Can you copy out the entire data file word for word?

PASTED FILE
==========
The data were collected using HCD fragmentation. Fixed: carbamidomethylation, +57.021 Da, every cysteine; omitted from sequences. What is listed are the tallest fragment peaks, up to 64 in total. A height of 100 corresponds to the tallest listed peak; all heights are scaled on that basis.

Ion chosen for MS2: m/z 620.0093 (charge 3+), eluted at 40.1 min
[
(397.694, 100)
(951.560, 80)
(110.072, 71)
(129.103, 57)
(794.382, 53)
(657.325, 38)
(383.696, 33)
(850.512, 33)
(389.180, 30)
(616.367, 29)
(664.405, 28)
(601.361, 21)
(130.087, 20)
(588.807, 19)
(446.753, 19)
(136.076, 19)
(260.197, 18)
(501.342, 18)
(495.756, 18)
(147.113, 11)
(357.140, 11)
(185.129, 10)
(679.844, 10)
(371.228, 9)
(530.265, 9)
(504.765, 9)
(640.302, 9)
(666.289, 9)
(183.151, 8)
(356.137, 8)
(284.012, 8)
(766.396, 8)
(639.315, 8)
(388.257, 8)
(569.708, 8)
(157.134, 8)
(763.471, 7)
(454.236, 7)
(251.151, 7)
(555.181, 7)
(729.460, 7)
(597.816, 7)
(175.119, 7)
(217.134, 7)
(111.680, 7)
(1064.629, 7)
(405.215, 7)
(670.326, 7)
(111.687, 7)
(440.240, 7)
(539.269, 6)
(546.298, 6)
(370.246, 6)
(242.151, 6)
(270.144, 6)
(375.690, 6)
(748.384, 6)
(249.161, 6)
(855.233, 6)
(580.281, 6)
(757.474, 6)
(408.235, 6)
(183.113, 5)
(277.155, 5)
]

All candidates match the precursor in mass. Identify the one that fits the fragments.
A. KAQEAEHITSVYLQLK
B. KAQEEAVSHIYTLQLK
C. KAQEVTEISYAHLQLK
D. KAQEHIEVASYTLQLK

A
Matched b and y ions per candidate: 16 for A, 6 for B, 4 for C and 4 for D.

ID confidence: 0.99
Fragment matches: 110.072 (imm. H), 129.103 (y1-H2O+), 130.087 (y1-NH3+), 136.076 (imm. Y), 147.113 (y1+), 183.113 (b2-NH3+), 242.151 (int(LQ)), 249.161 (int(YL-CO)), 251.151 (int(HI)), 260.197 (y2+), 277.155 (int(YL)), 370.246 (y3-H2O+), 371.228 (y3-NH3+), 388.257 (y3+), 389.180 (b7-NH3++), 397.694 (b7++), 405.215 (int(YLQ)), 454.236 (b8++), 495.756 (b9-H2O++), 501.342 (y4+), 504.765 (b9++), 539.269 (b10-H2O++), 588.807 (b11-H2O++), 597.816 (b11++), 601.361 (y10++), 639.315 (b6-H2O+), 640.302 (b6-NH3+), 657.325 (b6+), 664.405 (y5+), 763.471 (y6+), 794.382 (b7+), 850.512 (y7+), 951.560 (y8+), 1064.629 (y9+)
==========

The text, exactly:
The data were collected using HCD fragmentation. Fixed: carbamidomethylation, +57.021 Da, every cysteine; omitted from sequences. What is listed are the tallest fragment peaks, up to 64 in total. A height of 100 corresponds to the tallest listed peak; all heights are scaled on that basis.

Ion chosen for MS2: m/z 620.0093 (charge 3+), eluted at 40.1 min
[
(397.694, 100)
(951.560, 80)
(110.072, 71)
(129.103, 57)
(794.382, 53)
(657.325, 38)
(383.696, 33)
(850.512, 33)
(389.180, 30)
(616.367, 29)
(664.405, 28)
(601.361, 21)
(130.087, 20)
(588.807, 19)
(446.753, 19)
(136.076, 19)
(260.197, 18)
(501.342, 18)
(495.756, 18)
(147.113, 11)
(357.140, 11)
(185.129, 10)
(679.844, 10)
(371.228, 9)
(530.265, 9)
(504.765, 9)
(640.302, 9)
(666.289, 9)
(183.151, 8)
(356.137, 8)
(284.012, 8)
(766.396, 8)
(639.315, 8)
(388.257, 8)
(569.708, 8)
(157.134, 8)
(763.471, 7)
(454.236, 7)
(251.151, 7)
(555.181, 7)
(729.460, 7)
(597.816, 7)
(175.119, 7)
(217.134, 7)
(111.680, 7)
(1064.629, 7)
(405.215, 7)
(670.326, 7)
(111.687, 7)
(440.240, 7)
(539.269, 6)
(546.298, 6)
(370.246, 6)
(242.151, 6)
(270.144, 6)
(375.690, 6)
(748.384, 6)
(249.161, 6)
(855.233, 6)
(580.281, 6)
(757.474, 6)
(408.235, 6)
(183.113, 5)
(277.155, 5)
]

All candidates match the precursor in mass. Identify the one that fits the fragments.
A. KAQEAEHITSVYLQLK
B. KAQEEAVSHIYTLQLK
C. KAQEVTEISYAHLQLK
D. KAQEHIEVASYTLQLK

A
Matched b and y ions per candidate: 16 for A, 6 for B, 4 for C and 4 for D.

ID confidence: 0.99
Fragment matches: 110.072 (imm. H), 129.103 (y1-H2O+), 130.087 (y1-NH3+), 136.076 (imm. Y), 147.113 (y1+), 183.113 (b2-NH3+), 242.151 (int(LQ)), 249.161 (int(YL-CO)), 251.151 (int(HI)), 260.197 (y2+), 277.155 (int(YL)), 370.246 (y3-H2O+), 371.228 (y3-NH3+), 388.257 (y3+), 389.180 (b7-NH3++), 397.694 (b7++), 405.215 (int(YLQ)), 454.236 (b8++), 495.756 (b9-H2O++), 501.342 (y4+), 504.765 (b9++), 539.269 (b10-H2O++), 588.807 (b11-H2O++), 597.816 (b11++), 601.361 (y10++), 639.315 (b6-H2O+), 640.302 (b6-NH3+), 657.325 (b6+), 664.405 (y5+), 763.471 (y6+), 794.382 (b7+), 850.512 (y7+), 951.560 (y8+), 1064.629 (y9+)